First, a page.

I recently upgraded my laptop hard drive and decided to move all the virtual disk files of my virtual machines to my home directory.

However, when trying to run the VM, an error notification appeared:

Error starting domain: internal error process exited while connecting to monitor: Warning: option deprecated, use lost_tick_policy property of kvm-pit instead.
kvm: -drive file=/home/sd/libvirt/images/WinXPsp3IE8-d3.qcow2,if=none,id=drive-ide0-0-0,format=raw,cache=writeback: could not open disk image /home/sd/libvirt/images/WinXPsp3IE8-d3.qcow2: Permission denied

The Details section of that dialog showed me where the error was occurring:

Traceback (most recent call last):
 File "/usr/share/virt-manager/virtManager/asyncjob.py", line 45, in cb_wrapper
 callback(asyncjob, *args, **kwargs)
 File "/usr/share/virt-manager/virtManager/asyncjob.py", line 66, in tmpcb
 callback(*args, **kwargs)
 File "/usr/share/virt-manager/virtManager/domain.py", line 1114, in startup
 self._backend.create()
 File "/usr/lib/python2.7/dist-packages/libvirt.py", line 620, in create
 if ret == -1: raise libvirtError ('virDomainCreate() failed', dom=self)
libvirtError: internal error process exited while connecting to monitor: Warning: option deprecated, use lost_tick_policy property of kvm-pit instead.
kvm: -drive file=/home/sd/libvirt/images/WinXPsp3IE8-d3.qcow2,if=none,id=drive-ide0-0-0,format=raw,cache=writeback: could not open disk image /home/sd/libvirt/images/WinXPsp3IE8-d3.qcow2: Permission denied

 

… or, at least, that’s what I hoped.  Except it didn’t.

For a long time, I played around with permissions on the virtual disk image itself, the directory containing it, and further back/up until reaching ~.  None of it helped.

Then I stumbled upon this libvirt bug report. Comment #6 by Cole Robinson was what I needed:

“What virt-manager typically offers to do is use ACLs to allow the ‘qemu’ user search permissions on your home dir, which is all it should need and is fairly safe and restrictive.”

In order to check and set this, you’ll need to use the File Access Control utilities – getfacl and setfacl:

# cd /home

My home is “sd”

# getfacl sd

# file: sd
# owner: sd
# group: sd
user::rwx
user:root:--x
user:www-data:r-x
group::r-x
group:www-data:r-x
mask::r-x
other::---

The reason I have www-data with read and execute permissions is that I do web development and testing, and I also keep all my web-dev files in ~ too.  This just makes my system more “portable”, safer to upgrade and/or easier to migrate to a different Linux.

To set the required permission for libvirt / qemu, you just issue this one liner:

# setfacl -m u:libvirt-qemu:r-x sd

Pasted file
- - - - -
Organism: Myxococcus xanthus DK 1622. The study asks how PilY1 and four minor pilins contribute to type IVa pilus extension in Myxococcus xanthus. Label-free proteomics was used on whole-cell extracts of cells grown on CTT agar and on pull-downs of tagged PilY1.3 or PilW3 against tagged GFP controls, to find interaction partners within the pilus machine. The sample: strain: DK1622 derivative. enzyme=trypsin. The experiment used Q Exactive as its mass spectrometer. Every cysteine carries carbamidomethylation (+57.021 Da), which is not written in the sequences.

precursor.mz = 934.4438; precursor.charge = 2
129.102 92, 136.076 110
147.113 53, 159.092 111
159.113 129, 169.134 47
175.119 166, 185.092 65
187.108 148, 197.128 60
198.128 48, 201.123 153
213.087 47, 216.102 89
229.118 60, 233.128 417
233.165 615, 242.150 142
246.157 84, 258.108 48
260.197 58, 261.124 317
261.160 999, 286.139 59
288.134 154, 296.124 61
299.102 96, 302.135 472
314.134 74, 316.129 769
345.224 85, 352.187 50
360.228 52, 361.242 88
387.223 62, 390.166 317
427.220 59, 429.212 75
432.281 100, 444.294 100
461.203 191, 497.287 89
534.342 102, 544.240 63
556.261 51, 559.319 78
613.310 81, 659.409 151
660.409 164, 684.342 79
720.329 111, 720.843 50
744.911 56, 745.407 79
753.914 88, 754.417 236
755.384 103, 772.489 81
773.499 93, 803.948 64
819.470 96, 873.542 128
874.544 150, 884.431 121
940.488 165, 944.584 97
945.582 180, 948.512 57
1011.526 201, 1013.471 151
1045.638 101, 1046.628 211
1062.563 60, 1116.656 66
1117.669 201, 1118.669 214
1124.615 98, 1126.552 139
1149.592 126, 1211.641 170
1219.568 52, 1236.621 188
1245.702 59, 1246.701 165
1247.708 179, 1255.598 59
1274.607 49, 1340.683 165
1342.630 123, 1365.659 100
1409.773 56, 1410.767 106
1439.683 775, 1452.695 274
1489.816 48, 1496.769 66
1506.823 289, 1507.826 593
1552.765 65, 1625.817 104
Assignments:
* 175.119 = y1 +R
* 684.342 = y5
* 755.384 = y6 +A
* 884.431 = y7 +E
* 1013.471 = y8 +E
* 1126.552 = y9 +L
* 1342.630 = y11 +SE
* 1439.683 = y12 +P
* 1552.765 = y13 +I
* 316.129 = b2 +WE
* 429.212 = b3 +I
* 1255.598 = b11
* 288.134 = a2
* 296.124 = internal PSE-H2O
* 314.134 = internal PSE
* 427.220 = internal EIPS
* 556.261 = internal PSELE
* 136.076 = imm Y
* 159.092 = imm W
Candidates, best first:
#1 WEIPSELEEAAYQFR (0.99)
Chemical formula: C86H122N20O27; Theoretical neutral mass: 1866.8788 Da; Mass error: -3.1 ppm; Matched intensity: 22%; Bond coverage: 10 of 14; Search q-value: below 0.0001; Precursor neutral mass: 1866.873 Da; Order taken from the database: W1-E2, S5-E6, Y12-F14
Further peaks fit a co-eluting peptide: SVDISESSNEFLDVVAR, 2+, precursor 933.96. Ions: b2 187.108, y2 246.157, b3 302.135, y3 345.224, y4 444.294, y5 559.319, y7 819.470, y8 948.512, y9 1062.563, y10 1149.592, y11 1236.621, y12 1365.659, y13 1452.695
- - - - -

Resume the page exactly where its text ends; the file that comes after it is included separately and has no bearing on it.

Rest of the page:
.. substituting sd for your own ~ directory name.

setfacl (set file access control) takes three main arguments:

  • the action – in this case, -m means “modify” the ACL;
  • the data to apply, colon-separated: here we specify it’s a user (u) who is libvirt-qemu, and the permissions we want to allow are read and execute (r-x).
  • finally, we specify which files or folders ACL should be modified – in this case, my home (sd).

After this, my virtual machine runs up perfectly.

This is relevant for Crunchbang and other Debian-related distros.  For Fedora/CentOS, I believe the user should be qemu.

When installing Debian, or a derivative OS such as crunchbang, you may have opted to separate out your partitions/logical volumes to manage your disk space more finely.

I opted to do this.  My partitions were set up thus:

$ sudo lvs 

 LV     VG   Attr     LSize   
 home   t420 -wi-ao-- 438.10g 
 root   t420 -wi-ao-- 332.00m 
 swap_1 t420 -wi-ao-- 15.50g     <-- way too big!
 tmp    t420 -wi-ao-- 369.00m    <-- way too small!
 usr    t420 -wi-ao-- 8.38g 
 var    t420 -wi-ao-- 2.79g

This was not working for me.  Doing backups using the easy backintime was proving difficult, as backintime relied on more /tmp space than I had.

As I rarely touched swap space, I figured that 15.5G was probably a bit large for my needs.  Thankfully, nabbing swap space and reusing it for the filesystem is easy as pie – and all achieved with no downtime.

Here’s the sequence I typed into a terminal.  First, turn off swap:

$ sudo swapoff -a

Then resize the swap volume:

$ sudo lvresize -L 8GB /dev/t420/swap_1

Now re-format the swap partition before using it again:

$ sudo mkswap /dev/t420/swap_1

Then turn swap availability back on:

$ sudo swapon -a

And finally, resize the /tmp partition on-the-fly:

$ sudo lvextend -L +1G -r -v /dev/t420/tmp

Because the LVM tools have semi-awareness with respect to filesystems, the resizing of /tmp (using the -r switch) was achieved on-line – no need to log out, reboot or anything else.  The verbose (-v) switch allowed me to see everything that was happening.

The new partition sizing is:

 LV     VG   Attr     LSize 
 home   t420 -wi-ao-- 438.10g 
 root   t420 -wi-ao-- 332.00m 
 swap_1 t420 -wi-ao-- 8.00g 
 tmp    t420 -wi-ao-- 1.37g 
 usr    t420 -wi-ao-- 8.38g 
 var    t420 -wi-ao-- 2.79g

I also have 6.5G spare on the hard drive now, in case it’s needed by another logical volume.

LVM rocks for easy filesystem management!  Try it out!